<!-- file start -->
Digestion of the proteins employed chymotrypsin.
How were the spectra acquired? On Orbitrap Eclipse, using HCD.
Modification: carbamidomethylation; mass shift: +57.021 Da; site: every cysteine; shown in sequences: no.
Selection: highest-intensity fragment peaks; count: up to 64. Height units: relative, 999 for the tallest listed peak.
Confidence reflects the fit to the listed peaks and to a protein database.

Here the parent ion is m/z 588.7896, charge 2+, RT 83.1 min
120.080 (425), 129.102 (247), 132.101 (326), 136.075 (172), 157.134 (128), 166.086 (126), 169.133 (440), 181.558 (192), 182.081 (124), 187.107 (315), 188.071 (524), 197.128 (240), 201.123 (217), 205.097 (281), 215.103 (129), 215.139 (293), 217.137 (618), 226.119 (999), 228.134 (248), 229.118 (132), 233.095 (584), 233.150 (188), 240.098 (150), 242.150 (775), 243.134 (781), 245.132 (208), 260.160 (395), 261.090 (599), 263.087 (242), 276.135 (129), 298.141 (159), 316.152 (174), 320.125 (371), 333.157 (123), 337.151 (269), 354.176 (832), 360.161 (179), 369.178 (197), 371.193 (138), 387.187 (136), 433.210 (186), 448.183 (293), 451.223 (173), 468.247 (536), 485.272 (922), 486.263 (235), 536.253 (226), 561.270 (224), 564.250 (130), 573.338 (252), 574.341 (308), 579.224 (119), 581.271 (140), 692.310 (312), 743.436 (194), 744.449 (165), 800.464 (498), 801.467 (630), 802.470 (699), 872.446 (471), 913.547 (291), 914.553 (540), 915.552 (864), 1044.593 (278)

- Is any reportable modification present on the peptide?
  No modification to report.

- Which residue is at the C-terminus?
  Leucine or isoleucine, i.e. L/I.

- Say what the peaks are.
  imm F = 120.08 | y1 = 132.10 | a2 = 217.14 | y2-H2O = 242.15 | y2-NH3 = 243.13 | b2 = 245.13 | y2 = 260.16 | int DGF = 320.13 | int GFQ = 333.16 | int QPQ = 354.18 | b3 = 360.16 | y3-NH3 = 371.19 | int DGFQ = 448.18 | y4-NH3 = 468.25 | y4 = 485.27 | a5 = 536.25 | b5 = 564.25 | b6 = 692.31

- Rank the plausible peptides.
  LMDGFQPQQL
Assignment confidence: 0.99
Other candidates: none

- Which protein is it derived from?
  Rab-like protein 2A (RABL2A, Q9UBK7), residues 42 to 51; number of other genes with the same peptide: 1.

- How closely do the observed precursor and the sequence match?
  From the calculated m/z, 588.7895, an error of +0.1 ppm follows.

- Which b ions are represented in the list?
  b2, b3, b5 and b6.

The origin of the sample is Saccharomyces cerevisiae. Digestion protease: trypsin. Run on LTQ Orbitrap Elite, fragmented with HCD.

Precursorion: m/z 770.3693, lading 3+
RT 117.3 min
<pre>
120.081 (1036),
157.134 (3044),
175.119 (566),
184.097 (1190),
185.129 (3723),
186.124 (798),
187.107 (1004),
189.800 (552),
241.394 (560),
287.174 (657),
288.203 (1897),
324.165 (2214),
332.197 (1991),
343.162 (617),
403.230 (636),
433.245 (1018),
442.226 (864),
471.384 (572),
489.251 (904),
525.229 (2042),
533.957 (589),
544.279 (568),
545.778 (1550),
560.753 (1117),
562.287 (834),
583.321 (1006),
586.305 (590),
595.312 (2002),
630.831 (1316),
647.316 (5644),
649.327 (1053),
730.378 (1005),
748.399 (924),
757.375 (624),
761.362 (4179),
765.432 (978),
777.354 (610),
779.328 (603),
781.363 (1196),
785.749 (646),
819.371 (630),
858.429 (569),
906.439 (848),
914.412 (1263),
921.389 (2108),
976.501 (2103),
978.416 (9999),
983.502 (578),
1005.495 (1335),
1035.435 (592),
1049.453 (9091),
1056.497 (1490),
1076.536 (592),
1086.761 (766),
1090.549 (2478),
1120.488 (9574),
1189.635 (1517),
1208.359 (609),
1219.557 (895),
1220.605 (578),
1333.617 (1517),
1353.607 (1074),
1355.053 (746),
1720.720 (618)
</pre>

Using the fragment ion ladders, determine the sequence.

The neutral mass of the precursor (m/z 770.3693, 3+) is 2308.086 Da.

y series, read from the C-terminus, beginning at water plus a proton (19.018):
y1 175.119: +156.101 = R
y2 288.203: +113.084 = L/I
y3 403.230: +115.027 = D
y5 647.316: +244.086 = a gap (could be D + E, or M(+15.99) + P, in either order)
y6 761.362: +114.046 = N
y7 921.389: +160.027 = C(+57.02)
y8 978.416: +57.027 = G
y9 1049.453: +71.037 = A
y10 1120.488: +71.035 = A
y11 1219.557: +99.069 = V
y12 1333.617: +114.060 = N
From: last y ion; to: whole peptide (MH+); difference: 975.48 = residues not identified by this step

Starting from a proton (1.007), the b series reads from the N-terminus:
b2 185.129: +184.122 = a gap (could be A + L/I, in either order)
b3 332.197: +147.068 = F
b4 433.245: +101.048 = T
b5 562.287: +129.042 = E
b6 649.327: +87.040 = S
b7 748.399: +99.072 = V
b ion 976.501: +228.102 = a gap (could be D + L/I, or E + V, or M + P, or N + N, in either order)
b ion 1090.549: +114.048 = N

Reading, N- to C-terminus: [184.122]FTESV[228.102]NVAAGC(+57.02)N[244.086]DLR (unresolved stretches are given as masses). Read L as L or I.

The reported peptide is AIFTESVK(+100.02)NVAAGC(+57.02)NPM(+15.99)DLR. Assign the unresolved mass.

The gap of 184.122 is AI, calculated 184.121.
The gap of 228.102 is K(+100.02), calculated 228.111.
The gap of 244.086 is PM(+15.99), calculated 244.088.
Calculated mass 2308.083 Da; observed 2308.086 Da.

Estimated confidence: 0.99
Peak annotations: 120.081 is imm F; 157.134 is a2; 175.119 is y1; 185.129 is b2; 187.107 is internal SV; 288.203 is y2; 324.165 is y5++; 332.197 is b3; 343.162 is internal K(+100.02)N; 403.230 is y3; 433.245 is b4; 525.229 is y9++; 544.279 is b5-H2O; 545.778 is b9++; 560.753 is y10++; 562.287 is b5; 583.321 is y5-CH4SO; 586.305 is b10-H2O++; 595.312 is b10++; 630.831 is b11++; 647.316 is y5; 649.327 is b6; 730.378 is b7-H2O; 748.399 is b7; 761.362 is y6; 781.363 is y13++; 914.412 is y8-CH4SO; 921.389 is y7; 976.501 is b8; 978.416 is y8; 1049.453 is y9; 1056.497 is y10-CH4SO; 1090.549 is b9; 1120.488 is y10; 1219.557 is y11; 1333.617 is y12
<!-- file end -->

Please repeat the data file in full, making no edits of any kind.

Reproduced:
Digestion of the proteins employed chymotrypsin.
How were the spectra acquired? On Orbitrap Eclipse, using HCD.
Modification: carbamidomethylation; mass shift: +57.021 Da; site: every cysteine; shown in sequences: no.
Selection: highest-intensity fragment peaks; count: up to 64. Height units: relative, 999 for the tallest listed peak.
Confidence reflects the fit to the listed peaks and to a protein database.

Here the parent ion is m/z 588.7896, charge 2+, RT 83.1 min
120.080 (425), 129.102 (247), 132.101 (326), 136.075 (172), 157.134 (128), 166.086 (126), 169.133 (440), 181.558 (192), 182.081 (124), 187.107 (315), 188.071 (524), 197.128 (240), 201.123 (217), 205.097 (281), 215.103 (129), 215.139 (293), 217.137 (618), 226.119 (999), 228.134 (248), 229.118 (132), 233.095 (584), 233.150 (188), 240.098 (150), 242.150 (775), 243.134 (781), 245.132 (208), 260.160 (395), 261.090 (599), 263.087 (242), 276.135 (129), 298.141 (159), 316.152 (174), 320.125 (371), 333.157 (123), 337.151 (269), 354.176 (832), 360.161 (179), 369.178 (197), 371.193 (138), 387.187 (136), 433.210 (186), 448.183 (293), 451.223 (173), 468.247 (536), 485.272 (922), 486.263 (235), 536.253 (226), 561.270 (224), 564.250 (130), 573.338 (252), 574.341 (308), 579.224 (119), 581.271 (140), 692.310 (312), 743.436 (194), 744.449 (165), 800.464 (498), 801.467 (630), 802.470 (699), 872.446 (471), 913.547 (291), 914.553 (540), 915.552 (864), 1044.593 (278)

- Is any reportable modification present on the peptide?
  No modification to report.

- Which residue is at the C-terminus?
  Leucine or isoleucine, i.e. L/I.

- Say what the peaks are.
  imm F = 120.08 | y1 = 132.10 | a2 = 217.14 | y2-H2O = 242.15 | y2-NH3 = 243.13 | b2 = 245.13 | y2 = 260.16 | int DGF = 320.13 | int GFQ = 333.16 | int QPQ = 354.18 | b3 = 360.16 | y3-NH3 = 371.19 | int DGFQ = 448.18 | y4-NH3 = 468.25 | y4 = 485.27 | a5 = 536.25 | b5 = 564.25 | b6 = 692.31

- Rank the plausible peptides.
  LMDGFQPQQL
Assignment confidence: 0.99
Other candidates: none

- Which protein is it derived from?
  Rab-like protein 2A (RABL2A, Q9UBK7), residues 42 to 51; number of other genes with the same peptide: 1.

- How closely do the observed precursor and the sequence match?
  From the calculated m/z, 588.7895, an error of +0.1 ppm follows.

- Which b ions are represented in the list?
  b2, b3, b5 and b6.

The origin of the sample is Saccharomyces cerevisiae. Digestion protease: trypsin. Run on LTQ Orbitrap Elite, fragmented with HCD.

Precursorion: m/z 770.3693, lading 3+
RT 117.3 min
<pre>
120.081 (1036),
157.134 (3044),
175.119 (566),
184.097 (1190),
185.129 (3723),
186.124 (798),
187.107 (1004),
189.800 (552),
241.394 (560),
287.174 (657),
288.203 (1897),
324.165 (2214),
332.197 (1991),
343.162 (617),
403.230 (636),
433.245 (1018),
442.226 (864),
471.384 (572),
489.251 (904),
525.229 (2042),
533.957 (589),
544.279 (568),
545.778 (1550),
560.753 (1117),
562.287 (834),
583.321 (1006),
586.305 (590),
595.312 (2002),
630.831 (1316),
647.316 (5644),
649.327 (1053),
730.378 (1005),
748.399 (924),
757.375 (624),
761.362 (4179),
765.432 (978),
777.354 (610),
779.328 (603),
781.363 (1196),
785.749 (646),
819.371 (630),
858.429 (569),
906.439 (848),
914.412 (1263),
921.389 (2108),
976.501 (2103),
978.416 (9999),
983.502 (578),
1005.495 (1335),
1035.435 (592),
1049.453 (9091),
1056.497 (1490),
1076.536 (592),
1086.761 (766),
1090.549 (2478),
1120.488 (9574),
1189.635 (1517),
1208.359 (609),
1219.557 (895),
1220.605 (578),
1333.617 (1517),
1353.607 (1074),
1355.053 (746),
1720.720 (618)
</pre>

Using the fragment ion ladders, determine the sequence.

The neutral mass of the precursor (m/z 770.3693, 3+) is 2308.086 Da.

y series, read from the C-terminus, beginning at water plus a proton (19.018):
y1 175.119: +156.101 = R
y2 288.203: +113.084 = L/I
y3 403.230: +115.027 = D
y5 647.316: +244.086 = a gap (could be D + E, or M(+15.99) + P, in either order)
y6 761.362: +114.046 = N
y7 921.389: +160.027 = C(+57.02)
y8 978.416: +57.027 = G
y9 1049.453: +71.037 = A
y10 1120.488: +71.035 = A
y11 1219.557: +99.069 = V
y12 1333.617: +114.060 = N
From: last y ion; to: whole peptide (MH+); difference: 975.48 = residues not identified by this step

Starting from a proton (1.007), the b series reads from the N-terminus:
b2 185.129: +184.122 = a gap (could be A + L/I, in either order)
b3 332.197: +147.068 = F
b4 433.245: +101.048 = T
b5 562.287: +129.042 = E
b6 649.327: +87.040 = S
b7 748.399: +99.072 = V
b ion 976.501: +228.102 = a gap (could be D + L/I, or E + V, or M + P, or N + N, in either order)
b ion 1090.549: +114.048 = N

Reading, N- to C-terminus: [184.122]FTESV[228.102]NVAAGC(+57.02)N[244.086]DLR (unresolved stretches are given as masses). Read L as L or I.

The reported peptide is AIFTESVK(+100.02)NVAAGC(+57.02)NPM(+15.99)DLR. Assign the unresolved mass.

The gap of 184.122 is AI, calculated 184.121.
The gap of 228.102 is K(+100.02), calculated 228.111.
The gap of 244.086 is PM(+15.99), calculated 244.088.
Calculated mass 2308.083 Da; observed 2308.086 Da.

Estimated confidence: 0.99
Peak annotations: 120.081 is imm F; 157.134 is a2; 175.119 is y1; 185.129 is b2; 187.107 is internal SV; 288.203 is y2; 324.165 is y5++; 332.197 is b3; 343.162 is internal K(+100.02)N; 403.230 is y3; 433.245 is b4; 525.229 is y9++; 544.279 is b5-H2O; 545.778 is b9++; 560.753 is y10++; 562.287 is b5; 583.321 is y5-CH4SO; 586.305 is b10-H2O++; 595.312 is b10++; 630.831 is b11++; 647.316 is y5; 649.327 is b6; 730.378 is b7-H2O; 748.399 is b7; 761.362 is y6; 781.363 is y13++; 914.412 is y8-CH4SO; 921.389 is y7; 976.501 is b8; 978.416 is y8; 1049.453 is y9; 1056.497 is y10-CH4SO; 1090.549 is b9; 1120.488 is y10; 1219.557 is y11; 1333.617 is y12